You're going to run into a few questions that might require you to know the difference between electromagnetic interference versus radio frequency interference versus electrostatic discharge, better known as EMI RF, phi and ESD. So let's just take a moment and make sure we're comfortable with all three of these. Let's start with electromagnetic interference. Just about every electronic device out there emits some form of radiation. Now this radiation can be in the radio range, it could possibly be in the infrared, who knows. But the problem is, is that they emit radiation.
And this can cause problems generically, we call all this electromagnetic interference when it's interfering with somebody else. Now, if it's only in the radio range, like it with this wireless access point, in that case, we call it radio frequency interference. The bottom line is is that we need to be able to do something about it. Number one, we isolate. We try to move this stuff away from The things that it's causing the interference from. The second thing we're going to do is we're going to shield our devices.
So for example, here's a piece of shielded Ethernet cable that's designed to protect us from EMI and RFID. Equally, we can do separate circuits. in a lot of situations, we'll actually see, for example, this electric motor, which has its own separate electric current, which helps to protect everybody else from EMI. Now, EMI and RFID are based on radiation. However, I want to talk about one more thing that's based on good old electricity and that's electrostatic discharge. Everything on Earth has some amount of electrical charge.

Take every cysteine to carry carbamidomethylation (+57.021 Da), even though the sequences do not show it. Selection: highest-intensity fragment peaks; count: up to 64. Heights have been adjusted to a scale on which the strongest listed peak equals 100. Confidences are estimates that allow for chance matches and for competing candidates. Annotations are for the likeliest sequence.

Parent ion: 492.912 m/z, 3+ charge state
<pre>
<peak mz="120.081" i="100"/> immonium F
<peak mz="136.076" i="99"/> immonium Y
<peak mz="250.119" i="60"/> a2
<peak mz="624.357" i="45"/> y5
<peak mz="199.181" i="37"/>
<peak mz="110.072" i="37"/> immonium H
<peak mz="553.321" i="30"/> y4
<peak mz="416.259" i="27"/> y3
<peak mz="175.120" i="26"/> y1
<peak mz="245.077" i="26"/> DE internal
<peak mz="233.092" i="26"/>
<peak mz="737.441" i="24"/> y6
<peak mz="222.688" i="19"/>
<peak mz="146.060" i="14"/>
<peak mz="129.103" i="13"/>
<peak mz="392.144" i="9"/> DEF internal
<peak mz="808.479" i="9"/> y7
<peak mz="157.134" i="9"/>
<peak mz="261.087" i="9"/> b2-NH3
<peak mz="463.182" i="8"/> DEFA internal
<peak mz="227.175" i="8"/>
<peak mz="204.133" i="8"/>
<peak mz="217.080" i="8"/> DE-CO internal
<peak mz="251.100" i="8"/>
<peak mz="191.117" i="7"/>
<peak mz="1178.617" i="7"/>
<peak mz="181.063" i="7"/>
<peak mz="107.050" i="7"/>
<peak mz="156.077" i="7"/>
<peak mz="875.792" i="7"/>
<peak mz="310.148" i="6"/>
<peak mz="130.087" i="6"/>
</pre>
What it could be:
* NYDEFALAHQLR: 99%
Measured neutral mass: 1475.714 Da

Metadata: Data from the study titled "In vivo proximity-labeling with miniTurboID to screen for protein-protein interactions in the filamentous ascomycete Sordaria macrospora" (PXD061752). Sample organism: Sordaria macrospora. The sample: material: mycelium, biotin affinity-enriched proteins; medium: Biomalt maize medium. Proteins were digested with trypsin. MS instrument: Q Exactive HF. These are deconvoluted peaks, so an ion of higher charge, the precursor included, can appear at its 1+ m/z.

Now we've all felt this. Anybody who's walked up to a doorknob on a dry day wearing a pair of silk pajamas while petting their cat has definitely felt a little bit of electrostatic discharge. Now while this is an inconvenience for humans, If we do the exact same thing to a piece of electronics, it can absolutely destroy it. So what we need to do is protect ourselves from ESD. Number one, we try to keep everything at the same potential. Here's a typical ESD wrist strap.
The whole idea behind using this device is we stamped one end into the workpiece. And then we keep the other part on our wrist. That way we stay at the same potential. Also, just about any form of electronic device. For example, this USB thumb drive has built in anti ESD circuitry to protect it in case we do get a little bit of a charge. The important thing is that you recognize the difference between EMI versus RF fi versus ESD.
And also make sure you understand the security features we can do to keep our availability of our electronic equipment really high.